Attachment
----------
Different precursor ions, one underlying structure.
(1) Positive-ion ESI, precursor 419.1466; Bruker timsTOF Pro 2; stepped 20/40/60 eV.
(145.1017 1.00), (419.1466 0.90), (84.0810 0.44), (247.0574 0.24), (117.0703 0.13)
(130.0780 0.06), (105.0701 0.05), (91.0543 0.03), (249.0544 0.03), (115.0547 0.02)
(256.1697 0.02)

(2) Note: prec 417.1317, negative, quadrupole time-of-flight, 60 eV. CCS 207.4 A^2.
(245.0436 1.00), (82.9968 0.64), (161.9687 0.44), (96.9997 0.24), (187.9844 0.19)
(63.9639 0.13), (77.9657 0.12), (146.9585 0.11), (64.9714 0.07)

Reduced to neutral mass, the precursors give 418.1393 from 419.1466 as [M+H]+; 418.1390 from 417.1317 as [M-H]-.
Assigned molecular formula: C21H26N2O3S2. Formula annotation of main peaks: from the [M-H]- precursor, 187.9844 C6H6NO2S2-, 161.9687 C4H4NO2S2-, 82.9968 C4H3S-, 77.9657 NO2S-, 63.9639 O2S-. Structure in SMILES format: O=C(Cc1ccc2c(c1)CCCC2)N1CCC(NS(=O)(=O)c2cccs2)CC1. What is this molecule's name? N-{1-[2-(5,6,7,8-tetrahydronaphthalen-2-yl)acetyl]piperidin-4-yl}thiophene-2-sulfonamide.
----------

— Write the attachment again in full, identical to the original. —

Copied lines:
Different precursor ions, one underlying structure.
(1) Positive-ion ESI, precursor 419.1466; Bruker timsTOF Pro 2; stepped 20/40/60 eV.
(145.1017 1.00), (419.1466 0.90), (84.0810 0.44), (247.0574 0.24), (117.0703 0.13)
(130.0780 0.06), (105.0701 0.05), (91.0543 0.03), (249.0544 0.03), (115.0547 0.02)
(256.1697 0.02)

(2) Note: prec 417.1317, negative, quadrupole time-of-flight, 60 eV. CCS 207.4 A^2.
(245.0436 1.00), (82.9968 0.64), (161.9687 0.44), (96.9997 0.24), (187.9844 0.19)
(63.9639 0.13), (77.9657 0.12), (146.9585 0.11), (64.9714 0.07)

Reduced to neutral mass, the precursors give 418.1393 from 419.1466 as [M+H]+; 418.1390 from 417.1317 as [M-H]-.
Assigned molecular formula: C21H26N2O3S2. Formula annotation of main peaks: from the [M-H]- precursor, 187.9844 C6H6NO2S2-, 161.9687 C4H4NO2S2-, 82.9968 C4H3S-, 77.9657 NO2S-, 63.9639 O2S-. Structure in SMILES format: O=C(Cc1ccc2c(c1)CCCC2)N1CCC(NS(=O)(=O)c2cccs2)CC1. What is this molecule's name? N-{1-[2-(5,6,7,8-tetrahydronaphthalen-2-yl)acetyl]piperidin-4-yl}thiophene-2-sulfonamide.